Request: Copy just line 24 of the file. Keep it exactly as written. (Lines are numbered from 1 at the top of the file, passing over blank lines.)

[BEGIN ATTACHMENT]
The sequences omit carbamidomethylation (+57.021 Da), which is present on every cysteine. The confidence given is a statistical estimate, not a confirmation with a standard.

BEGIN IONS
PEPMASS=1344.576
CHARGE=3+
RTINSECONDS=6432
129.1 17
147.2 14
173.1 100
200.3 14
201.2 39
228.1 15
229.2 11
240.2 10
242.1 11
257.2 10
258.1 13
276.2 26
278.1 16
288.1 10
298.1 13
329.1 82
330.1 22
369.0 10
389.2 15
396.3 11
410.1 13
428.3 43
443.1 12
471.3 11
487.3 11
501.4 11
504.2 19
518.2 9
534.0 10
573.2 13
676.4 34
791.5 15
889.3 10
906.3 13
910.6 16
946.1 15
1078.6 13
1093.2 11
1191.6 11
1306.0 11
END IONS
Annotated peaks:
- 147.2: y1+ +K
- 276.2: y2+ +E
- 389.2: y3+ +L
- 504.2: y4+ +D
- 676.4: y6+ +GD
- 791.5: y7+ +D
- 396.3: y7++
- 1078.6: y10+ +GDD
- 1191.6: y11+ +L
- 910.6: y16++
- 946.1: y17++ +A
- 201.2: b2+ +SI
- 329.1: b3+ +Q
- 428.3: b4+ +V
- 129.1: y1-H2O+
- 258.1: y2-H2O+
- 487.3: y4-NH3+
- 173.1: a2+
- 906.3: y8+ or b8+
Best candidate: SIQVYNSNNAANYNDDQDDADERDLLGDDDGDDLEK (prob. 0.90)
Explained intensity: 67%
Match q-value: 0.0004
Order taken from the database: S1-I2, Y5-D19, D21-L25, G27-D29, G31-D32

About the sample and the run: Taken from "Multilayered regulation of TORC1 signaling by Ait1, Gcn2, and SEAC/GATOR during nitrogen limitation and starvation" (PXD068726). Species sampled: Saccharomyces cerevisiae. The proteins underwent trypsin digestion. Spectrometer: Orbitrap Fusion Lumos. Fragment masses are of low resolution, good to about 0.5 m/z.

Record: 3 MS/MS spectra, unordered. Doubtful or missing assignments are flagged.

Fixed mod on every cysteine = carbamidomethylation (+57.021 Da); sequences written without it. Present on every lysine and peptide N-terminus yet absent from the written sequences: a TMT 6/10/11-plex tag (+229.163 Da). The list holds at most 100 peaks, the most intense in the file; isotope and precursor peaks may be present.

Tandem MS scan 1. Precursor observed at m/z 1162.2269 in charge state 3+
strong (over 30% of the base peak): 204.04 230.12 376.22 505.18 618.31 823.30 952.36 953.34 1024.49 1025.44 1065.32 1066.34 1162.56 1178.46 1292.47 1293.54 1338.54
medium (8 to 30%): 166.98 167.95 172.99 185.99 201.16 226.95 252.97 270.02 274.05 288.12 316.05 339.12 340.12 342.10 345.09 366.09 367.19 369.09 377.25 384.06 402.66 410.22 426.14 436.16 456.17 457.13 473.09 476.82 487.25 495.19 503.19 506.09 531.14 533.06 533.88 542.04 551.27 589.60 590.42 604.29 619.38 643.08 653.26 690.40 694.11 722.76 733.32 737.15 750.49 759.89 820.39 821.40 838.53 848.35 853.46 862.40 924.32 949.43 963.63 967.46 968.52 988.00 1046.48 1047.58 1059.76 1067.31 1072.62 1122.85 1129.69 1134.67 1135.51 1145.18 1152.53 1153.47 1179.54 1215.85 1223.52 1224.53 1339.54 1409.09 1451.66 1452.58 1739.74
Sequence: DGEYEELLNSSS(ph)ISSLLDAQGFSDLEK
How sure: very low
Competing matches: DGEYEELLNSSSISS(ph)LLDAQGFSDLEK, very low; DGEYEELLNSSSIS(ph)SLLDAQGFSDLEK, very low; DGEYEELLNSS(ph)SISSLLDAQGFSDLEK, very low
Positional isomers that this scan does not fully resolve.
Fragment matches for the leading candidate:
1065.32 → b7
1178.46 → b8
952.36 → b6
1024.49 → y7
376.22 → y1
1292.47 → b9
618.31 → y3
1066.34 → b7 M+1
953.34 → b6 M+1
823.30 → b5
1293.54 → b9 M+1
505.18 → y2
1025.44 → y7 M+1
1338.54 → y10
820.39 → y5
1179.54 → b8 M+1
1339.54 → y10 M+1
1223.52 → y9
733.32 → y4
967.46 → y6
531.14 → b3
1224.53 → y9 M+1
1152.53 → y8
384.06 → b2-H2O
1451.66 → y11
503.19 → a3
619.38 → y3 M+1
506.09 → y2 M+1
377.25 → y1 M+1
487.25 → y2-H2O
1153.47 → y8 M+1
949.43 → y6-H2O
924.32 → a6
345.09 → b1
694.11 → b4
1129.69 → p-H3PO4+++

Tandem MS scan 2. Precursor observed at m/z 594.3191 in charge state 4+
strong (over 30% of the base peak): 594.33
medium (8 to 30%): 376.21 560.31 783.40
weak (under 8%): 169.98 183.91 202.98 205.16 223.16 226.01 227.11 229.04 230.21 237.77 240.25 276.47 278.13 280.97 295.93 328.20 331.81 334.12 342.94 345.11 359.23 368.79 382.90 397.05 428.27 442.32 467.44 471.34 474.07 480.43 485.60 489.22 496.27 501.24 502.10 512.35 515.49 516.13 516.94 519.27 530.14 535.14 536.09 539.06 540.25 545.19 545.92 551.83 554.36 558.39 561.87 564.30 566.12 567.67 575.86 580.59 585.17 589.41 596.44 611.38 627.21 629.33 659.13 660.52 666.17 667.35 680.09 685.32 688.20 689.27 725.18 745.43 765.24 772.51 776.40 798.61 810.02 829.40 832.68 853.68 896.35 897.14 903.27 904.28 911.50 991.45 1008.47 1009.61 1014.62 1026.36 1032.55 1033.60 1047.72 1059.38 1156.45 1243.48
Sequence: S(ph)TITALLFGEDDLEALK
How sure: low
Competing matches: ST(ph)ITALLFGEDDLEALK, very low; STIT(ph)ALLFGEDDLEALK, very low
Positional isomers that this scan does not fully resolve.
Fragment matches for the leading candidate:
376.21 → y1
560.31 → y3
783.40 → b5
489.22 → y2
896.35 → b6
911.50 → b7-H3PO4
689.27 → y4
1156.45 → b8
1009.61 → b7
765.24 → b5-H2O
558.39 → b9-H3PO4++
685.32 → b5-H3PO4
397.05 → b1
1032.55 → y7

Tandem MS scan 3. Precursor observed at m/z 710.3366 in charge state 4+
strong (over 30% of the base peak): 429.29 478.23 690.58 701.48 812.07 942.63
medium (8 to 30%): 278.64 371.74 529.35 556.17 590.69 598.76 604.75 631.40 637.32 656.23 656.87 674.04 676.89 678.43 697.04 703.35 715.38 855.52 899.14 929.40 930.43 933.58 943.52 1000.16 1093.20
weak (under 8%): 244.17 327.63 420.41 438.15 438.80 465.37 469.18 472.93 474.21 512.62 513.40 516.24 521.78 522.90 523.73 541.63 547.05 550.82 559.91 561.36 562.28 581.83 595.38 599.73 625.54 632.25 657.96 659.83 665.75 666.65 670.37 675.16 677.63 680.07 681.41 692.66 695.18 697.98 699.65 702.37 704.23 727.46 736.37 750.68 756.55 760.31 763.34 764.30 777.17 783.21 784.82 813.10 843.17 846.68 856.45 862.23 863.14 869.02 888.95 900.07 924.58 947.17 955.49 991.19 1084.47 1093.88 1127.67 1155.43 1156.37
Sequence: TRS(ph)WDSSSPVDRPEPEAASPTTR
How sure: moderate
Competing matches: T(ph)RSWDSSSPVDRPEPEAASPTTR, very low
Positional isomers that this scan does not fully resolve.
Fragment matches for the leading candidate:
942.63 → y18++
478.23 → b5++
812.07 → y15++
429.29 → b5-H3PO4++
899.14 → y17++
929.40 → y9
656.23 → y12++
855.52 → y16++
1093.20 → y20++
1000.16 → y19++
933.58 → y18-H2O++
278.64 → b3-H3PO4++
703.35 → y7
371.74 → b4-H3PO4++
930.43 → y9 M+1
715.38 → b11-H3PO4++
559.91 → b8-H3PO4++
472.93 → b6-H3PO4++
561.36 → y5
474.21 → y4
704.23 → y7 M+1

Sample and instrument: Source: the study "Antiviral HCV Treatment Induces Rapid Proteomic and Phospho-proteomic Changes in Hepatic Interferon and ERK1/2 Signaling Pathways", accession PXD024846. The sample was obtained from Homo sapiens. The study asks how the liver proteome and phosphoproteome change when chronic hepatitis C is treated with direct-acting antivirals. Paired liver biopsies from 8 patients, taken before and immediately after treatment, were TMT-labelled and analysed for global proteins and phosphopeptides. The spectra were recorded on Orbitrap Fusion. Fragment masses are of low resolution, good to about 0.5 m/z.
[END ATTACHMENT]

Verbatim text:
389.2 15